UA Secondary Sees Tulsa As Opportunity

FAYETTEVILLE — Tulsa's high-powered passing offense has carved up every defense it has faced this season.

Arkansas' secondary has struggled to hold its ground, force incompletions and get opponents off the field most of the year.

So it would be understandable if the Razorbacks were holding their breath as they prepared for Saturday's game against the 19th-ranked Golden Hurricane. But Arkansas safety Matt Harris didn't sound very concerned Wednesday.

"We're not intimidated by someone passing the ball on us," Harris said. "We're defensive backs. We welcome the challenge when someone wants to come in and throw 60 times a game on us. We don't care about that. That means more opportunities for us."

There's no doubt the Razorbacks will get plenty of chances against the nation's top offense, which is led by the country's most efficient quarterback and a slew of big-play receivers.

The key to the game will be how well the Razorbacks — who have been inconsistent — handle the pressure in the back. Arkansas is seventh in the Southeastern Conference in passing defense (191 yards a game), but has surrendered an SEC-high 14 passing touchdowns and is 11th in pass efficiency defense (125.8 rating).

"(Tulsa is) going to come in and try to test us," cornerback Ramon Broadway said. "I feel like the secondary and cornerbacks, we kind of had a rough game this past weekend. We didn't do everything right and we didn't do everything bad. But I feel like we've got to take our game to another level this week."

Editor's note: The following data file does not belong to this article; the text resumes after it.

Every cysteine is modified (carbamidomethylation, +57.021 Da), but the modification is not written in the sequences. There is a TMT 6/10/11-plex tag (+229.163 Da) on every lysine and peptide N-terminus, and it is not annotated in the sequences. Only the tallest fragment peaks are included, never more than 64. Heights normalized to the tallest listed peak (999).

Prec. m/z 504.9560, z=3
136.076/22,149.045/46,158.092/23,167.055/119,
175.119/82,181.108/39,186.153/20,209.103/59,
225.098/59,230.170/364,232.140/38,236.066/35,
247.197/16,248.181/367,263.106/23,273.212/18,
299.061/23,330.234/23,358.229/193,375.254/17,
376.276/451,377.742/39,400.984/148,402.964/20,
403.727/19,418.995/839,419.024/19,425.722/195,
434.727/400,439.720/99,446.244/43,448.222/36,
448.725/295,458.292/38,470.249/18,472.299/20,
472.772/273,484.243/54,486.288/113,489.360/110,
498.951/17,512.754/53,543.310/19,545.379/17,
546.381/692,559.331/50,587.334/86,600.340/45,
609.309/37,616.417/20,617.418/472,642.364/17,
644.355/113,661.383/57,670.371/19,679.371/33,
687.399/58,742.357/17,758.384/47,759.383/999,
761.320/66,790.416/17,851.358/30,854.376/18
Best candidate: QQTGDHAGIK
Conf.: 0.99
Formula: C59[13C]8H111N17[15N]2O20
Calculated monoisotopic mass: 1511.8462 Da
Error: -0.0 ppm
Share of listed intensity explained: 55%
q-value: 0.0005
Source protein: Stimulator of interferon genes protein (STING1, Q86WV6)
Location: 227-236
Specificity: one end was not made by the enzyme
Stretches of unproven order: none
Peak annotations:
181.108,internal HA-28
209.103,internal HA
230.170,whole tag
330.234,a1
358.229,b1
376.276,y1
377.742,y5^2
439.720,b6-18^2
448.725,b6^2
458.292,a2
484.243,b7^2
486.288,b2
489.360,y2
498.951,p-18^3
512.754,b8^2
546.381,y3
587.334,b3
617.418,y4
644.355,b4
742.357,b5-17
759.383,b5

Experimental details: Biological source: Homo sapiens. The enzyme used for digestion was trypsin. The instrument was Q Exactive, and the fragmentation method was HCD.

Not all of the problems can be pinned on the secondary, but the group has made its share of big mistakes. Some of the most notable came in the closing minutes of the last two games.

Kentucky sliced through the secondary in the fourth quarter two weeks ago, scoring two late touchdowns in its 21-20 win.

Last week, a 42-yard pass and catch in the fourth quarter helped Ole Miss get into scoring range. The Rebels kicked a field goal that gave them a 23-14 lead and proved to be the game-winner.

Cornerback Isaac Madison was the player Ole Miss picked on the most last week. The sophomore said he was over the disappointment Wednesday, though, and ready for Tulsa's test.

"You have to have no memory," Madison said about playing cornerback. "You have to go out there and just do your job."

Arkansas — which will be playing without free safety Elton Ford the rest of the season — is most concerned by Tulsa's big plays.

The Golden Hurricane have 97-, 73- and 64-yard pass plays this season. Quarterback David Johnson is averaging 17.2 yards a completion. Leading receiver Brennan Marion (31 catches, 827 yards, seven touchdowns) is averaging 26.7 yards a catch.

"People are going to take shots on us," Arkansas cornerbacks coach Lorenzo Ward said. "We have to eliminate the shots. If we do, then we'll win the ballgame. If we don't, then the scoreboard will be lit up. So we talk about it all week: Eliminate the big plays because that's what Tulsa is. They're a big- play team."

The Razorbacks said they have been buried in the film room and getting in extra work to prepare for the test. Arkansas has gotten its hands on more passes lately, too. After a slow start, the Razorbacks have seven interceptions the past four games.

So Harris said the secondary is eagerly looking at Saturday's game as a chance to prove they're an opportunistic bunch.

"When the ball is in the air, it's not their ball it's everyone's ball," Harris said. "We're going to go up there and get it as much as they are."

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